“Yesterday, once more in a coffee shop, I experienced a variation of what I was aware of in meditation the other day (October 23, 2013). I think it is more and more how I am experiencing people in general, but quiet times of practice—and I do practice in coffee shops—bring it to the fore. Instead of buddha nature, which has potentially sentimental reverberations, I saw that everyone in that shop had access—whether they knew it or not—to what I named the Clear Space. The Clear Space is the place within each of us that is peaceful awareness and discernment, the place that sees, that is never touched or diminished by distresses, confusion, doubts, despairs. I was gladdened and relieved to see how obviously that was so—I didn’t need to imagine them awakened or see evidence of it in the now. It was simply a fact…  my experience of Clear Space tells me that it has no boundaries—that’s how I know it’s Clear Space and not ego—so if that is what Clear Space is, other people’s Clear Space has no boundaries either.”

Physical space also appears to us to have no boundaries, especially when we are camping under the stars.

DSC_0081 Camping under the stars 1

DSC_0089 Camping under the moonWe just look up and see and feel infinity, such as here in the mountains. Or when we take our Airstream trailer out to the desert and on clear nights experience a whole sky filled with stars or the desert floor and mountains lit up by brilliant moonlight.

DSC_0125 Airstream under desert stars

DSC_0170 Base camp under the stars

On warm nights, we love to lean back and gaze at the wonderment of the heavens…

DSC_0173 Stargazing

Or perhaps make a wish upon a star.*  I wished or perhaps dreamed that the craft’s vertical thrusters were about to be engaged and send the Airstream into space.

DSC_0180 Airstream under the stars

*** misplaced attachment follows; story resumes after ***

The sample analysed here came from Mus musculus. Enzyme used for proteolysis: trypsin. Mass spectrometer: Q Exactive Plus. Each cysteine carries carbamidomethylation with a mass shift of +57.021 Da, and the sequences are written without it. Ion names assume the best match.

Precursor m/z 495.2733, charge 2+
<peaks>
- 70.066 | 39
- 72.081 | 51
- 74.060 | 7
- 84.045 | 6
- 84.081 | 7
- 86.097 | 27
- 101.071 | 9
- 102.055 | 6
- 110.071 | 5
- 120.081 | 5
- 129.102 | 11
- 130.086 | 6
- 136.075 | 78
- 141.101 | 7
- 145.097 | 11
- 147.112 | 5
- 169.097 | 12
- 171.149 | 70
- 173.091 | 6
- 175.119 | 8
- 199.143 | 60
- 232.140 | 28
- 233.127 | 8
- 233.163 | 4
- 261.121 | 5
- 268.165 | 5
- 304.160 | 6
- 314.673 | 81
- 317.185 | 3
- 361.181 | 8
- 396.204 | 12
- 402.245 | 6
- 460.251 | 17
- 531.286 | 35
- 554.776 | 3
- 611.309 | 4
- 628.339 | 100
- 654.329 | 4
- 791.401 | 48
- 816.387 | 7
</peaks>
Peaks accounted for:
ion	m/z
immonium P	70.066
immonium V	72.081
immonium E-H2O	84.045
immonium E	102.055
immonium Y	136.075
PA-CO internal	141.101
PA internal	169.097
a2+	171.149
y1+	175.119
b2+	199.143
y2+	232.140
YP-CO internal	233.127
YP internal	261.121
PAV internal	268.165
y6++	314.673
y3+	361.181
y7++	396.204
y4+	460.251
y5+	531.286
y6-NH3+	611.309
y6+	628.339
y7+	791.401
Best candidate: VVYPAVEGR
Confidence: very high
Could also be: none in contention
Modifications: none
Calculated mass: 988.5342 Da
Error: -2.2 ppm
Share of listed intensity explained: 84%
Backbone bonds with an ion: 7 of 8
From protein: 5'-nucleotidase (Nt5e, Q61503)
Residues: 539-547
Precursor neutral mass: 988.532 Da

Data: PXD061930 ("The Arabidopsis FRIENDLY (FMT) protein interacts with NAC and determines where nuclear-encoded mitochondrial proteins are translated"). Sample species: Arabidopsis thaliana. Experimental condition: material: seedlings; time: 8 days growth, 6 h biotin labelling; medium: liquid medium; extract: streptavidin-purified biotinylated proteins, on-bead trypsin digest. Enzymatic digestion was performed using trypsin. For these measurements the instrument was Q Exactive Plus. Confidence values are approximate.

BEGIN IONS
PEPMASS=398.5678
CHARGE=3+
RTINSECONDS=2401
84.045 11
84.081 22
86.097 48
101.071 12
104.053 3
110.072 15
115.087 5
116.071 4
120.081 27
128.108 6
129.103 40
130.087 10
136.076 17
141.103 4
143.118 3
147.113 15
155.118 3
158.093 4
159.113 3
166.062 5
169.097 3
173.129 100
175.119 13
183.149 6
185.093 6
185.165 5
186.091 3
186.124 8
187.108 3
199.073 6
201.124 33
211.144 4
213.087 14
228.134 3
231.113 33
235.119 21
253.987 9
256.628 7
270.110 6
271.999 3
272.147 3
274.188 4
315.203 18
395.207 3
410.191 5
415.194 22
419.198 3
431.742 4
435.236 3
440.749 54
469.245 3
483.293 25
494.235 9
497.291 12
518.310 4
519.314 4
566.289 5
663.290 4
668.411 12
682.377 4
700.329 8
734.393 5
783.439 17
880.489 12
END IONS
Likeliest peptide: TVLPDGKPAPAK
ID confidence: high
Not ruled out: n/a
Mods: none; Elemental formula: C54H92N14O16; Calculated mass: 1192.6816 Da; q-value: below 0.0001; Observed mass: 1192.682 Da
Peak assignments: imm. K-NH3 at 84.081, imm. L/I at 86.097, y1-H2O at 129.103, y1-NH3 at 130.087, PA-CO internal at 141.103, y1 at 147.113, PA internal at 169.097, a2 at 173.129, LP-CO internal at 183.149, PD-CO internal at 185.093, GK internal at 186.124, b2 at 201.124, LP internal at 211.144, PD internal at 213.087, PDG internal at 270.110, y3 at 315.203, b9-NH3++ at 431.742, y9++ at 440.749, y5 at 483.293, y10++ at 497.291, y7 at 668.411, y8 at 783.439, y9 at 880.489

DSC_0185 Airstream lift off

DSC_0189 Airstream joining the stars

As we got into Earth orbit, I thought I saw Stephen Hawking fly by in a wheelchair.*

DSC_0207 Airstream in black space

And it was cool to hear Chris Hadfield sing Space Oddity* at the space station.

As we continued orbiting, we opened our curtains, turned on our lotus light and connected with the cosmos, or as some would say, kosmos.

DSC_0085 Airstream lotus light

And I thought I heard the bell mentioned in The Great Bell Chant,* by Thich Nhat Hanh: “May the sound of this bell penetrate deep into the kosmos, even in the darkest spots, living beings are able to hear it clearly, so that all suffering in them ceases, understanding comes to their hearts, and they transcend the path of sorrow and death.”

Though I’ve grown old, the bell still rings for me** because I believe* in the bell, clear space, and heaven.*

*This is a link to a YouTube video.

**This is a link to a YouTube video.  The full quote, “Though I’ve grown old, the bell still rings for me as it does for all who truly believe,” is the last sentence in the book The Polar Express, written and illustrated by Chris Van Allsburg, Houghton Mifflin Company, Boston, 1985.

Author’s note: Please see the update in my post, “Spring flowers, leaves and end of life options,” on the progress of SB 128, the End of Life Option Act, as it makes its way through the California Legislature.

Posted in Meditations, Night photos, Our Safari

A crow and squirrel interlude

For the past eight years, we’ve been entertained by abundant ground squirrels looking for food as we camped on the bluff overlooking South Carlsbad State BeachCalifornia ground squirrels live in burrows that they excavate and spend most of their time within 82 feet of their burrow.

DSC_0022 Ocean, bluff & squirrels

DSC_0046 Squirrel & burrow entrance

Ground squirrels forage close to their burrows, usually on plants and seeds,* but in this setting, they aggressively beg or search for food from campers.

DSC_0011 Squirrel looking for food

We keep our dog food storage box secure with a bungee cord.  The South Carlsbad State Beach brochure states, “SQUIRRELS/WILDLIFE: Do not feed them to avoid disease, overpopulation and property damage.”

Squirrels themselves can become prey to other animals such as hawks, ravens and crows, so they have learned to be vigilant.  The one below has a favorite lookout post on the windblown bushes (Melaleuca nesophila) that provided privacy for our campsite.  Larry saw a crow fly off with a small squirrel* held in its beak.

DSC_0035 Vigilant CA ground squirrel

This season we saw fewer young squirrels and more crows and this phenomenon seems to be related and was captured by my camera as I took photos of birds soaring by, such as pelicans, seagulls, and crows.

DSC_0295 Crow flyby along bluff

An American crow* glided by and noticed a squirrel just outside its burrow.  This crow abruptly changed course and and turned toward the squirrel on the bluff.

DSC_0284 Crow spots squirrel & burrow

DSC_0294 Crow turns abruptly

The crow dive-bombed the squirrel below.

DSC_0298 Crow dives

DSC_0290 Crow approaches prey